Wednesday, October 15, 2008

Some Challenging Thoughts on Poverty

I don't check it everyday, but I should. Scot McKnight's blog,, is fantastic. Check out this challenging and, I think, pretty spot on post about dealing with poverty as believers:


Wacky Weavers said...

followed the link and read it... all I can say is AMEN

matthew.allan said...

So I read the post and its an inspiring story, but I am troubled with the authors ideas of how to solve poverty. He writes, "Getting out of the poverty trap is a long journey. And it involves slow, unsexy work, like building roads and schools and bridges and cell phone networks. And it probably involves lots of factory jobs."

This is just not true. We've been doing this for the last 50 years in Africa, Asia and Latin America and guess what there all still poor. In Cambodia we have roads, schools, cell phone networks and plenty of low paying factory job." Cambodians are still very poor.

The author failed to take his fish analogy far enough. He is right to point out that giving people a fish is a bad idea but what good is knowledge of how to fish if you don't have a fishing pole and the corporations have convinced the government not to allow you to fish anyway.

My point is that top down development (roads, schools, cell towers) makes it easier for the rich to make more money but it does nothing to assist the flow of cash into the hands of the poor. Rather what we need is bottom up development helping people start farms, or small businesses. Taking a farmer off his farm and putting him in a factory is the last thing poor countries need, but if we can help him increase his output, diversify his crops and give him access to markets through just and moral middle men, then we are helping he poor.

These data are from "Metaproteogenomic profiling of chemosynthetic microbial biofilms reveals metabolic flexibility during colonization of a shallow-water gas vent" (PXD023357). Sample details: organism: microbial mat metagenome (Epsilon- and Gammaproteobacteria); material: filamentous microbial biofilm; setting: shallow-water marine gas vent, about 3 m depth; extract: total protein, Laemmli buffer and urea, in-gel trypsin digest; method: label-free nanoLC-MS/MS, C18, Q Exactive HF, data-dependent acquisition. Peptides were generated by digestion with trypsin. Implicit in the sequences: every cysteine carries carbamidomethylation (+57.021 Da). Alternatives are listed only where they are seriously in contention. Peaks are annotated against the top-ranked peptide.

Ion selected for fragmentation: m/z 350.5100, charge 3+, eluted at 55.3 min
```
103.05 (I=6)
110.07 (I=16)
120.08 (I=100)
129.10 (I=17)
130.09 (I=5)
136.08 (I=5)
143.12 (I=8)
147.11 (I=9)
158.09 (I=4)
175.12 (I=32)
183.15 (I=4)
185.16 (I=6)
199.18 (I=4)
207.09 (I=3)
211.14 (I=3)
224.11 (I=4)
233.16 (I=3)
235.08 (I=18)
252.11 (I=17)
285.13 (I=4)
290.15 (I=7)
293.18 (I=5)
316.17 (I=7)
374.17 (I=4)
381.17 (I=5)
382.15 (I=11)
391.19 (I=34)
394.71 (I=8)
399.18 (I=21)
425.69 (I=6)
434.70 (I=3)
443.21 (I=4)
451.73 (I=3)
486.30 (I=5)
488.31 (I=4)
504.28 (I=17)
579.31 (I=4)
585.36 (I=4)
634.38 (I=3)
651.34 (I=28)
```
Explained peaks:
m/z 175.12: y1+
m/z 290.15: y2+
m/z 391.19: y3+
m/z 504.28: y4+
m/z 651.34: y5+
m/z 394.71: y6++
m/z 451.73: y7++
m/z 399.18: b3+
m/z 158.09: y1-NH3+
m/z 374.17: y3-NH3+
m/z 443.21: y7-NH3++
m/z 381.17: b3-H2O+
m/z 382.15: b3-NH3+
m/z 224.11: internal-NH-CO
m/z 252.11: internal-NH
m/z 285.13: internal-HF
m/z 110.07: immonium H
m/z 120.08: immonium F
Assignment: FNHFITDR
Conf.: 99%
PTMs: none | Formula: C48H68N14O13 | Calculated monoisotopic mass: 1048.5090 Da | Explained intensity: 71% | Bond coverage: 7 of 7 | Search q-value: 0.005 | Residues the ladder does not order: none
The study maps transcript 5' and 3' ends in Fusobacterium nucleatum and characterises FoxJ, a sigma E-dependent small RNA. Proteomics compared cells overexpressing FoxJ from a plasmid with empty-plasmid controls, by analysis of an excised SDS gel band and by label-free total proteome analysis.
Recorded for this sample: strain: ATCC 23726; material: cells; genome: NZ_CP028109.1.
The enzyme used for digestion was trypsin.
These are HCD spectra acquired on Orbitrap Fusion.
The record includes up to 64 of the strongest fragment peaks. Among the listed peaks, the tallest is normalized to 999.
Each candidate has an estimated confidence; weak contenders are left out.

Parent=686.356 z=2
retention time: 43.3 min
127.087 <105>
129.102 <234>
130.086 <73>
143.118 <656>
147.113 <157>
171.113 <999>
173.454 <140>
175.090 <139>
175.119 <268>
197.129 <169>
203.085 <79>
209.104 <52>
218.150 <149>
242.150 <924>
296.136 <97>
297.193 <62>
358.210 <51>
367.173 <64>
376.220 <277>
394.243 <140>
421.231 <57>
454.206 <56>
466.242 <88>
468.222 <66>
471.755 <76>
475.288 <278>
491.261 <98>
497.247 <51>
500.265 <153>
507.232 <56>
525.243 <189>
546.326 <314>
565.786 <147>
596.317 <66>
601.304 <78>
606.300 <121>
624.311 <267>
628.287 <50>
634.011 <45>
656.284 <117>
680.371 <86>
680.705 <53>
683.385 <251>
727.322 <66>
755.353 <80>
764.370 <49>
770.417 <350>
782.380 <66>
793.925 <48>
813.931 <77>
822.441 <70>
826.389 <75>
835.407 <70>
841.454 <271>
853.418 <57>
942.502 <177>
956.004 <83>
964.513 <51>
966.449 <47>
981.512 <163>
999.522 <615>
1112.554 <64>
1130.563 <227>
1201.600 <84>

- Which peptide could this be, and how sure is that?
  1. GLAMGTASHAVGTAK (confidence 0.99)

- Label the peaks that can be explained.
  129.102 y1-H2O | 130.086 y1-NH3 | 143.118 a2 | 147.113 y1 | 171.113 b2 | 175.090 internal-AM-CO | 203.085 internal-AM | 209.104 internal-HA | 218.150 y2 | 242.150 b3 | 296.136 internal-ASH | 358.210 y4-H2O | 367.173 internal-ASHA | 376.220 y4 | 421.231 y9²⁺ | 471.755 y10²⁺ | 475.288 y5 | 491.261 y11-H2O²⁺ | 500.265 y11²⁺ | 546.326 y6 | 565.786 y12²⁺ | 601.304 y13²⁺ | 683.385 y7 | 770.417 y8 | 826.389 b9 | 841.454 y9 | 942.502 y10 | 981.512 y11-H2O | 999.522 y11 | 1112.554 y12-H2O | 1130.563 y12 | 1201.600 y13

Justin said...

Thanks, Matt. I linked the story because I appreciated how individuals took on the issue as a personal, individual mission. Kind of like what happened this morning in church. We were doing testimonies for 40 Days of Community and someone, challenged by the call to live out community opened their home to a friend/relative who needed work and a place to stay until they got on their feet. A beautiful picture of helping people up on a micro level in real ways. It's amazing how many people come by the church looking for a handout, but when we work with another organization to give more lasting and meaningful help (with a little accountability), they're not interested.

Actual economic systems is beyond my depth so I appreciate you bringing some insight to the broader issue.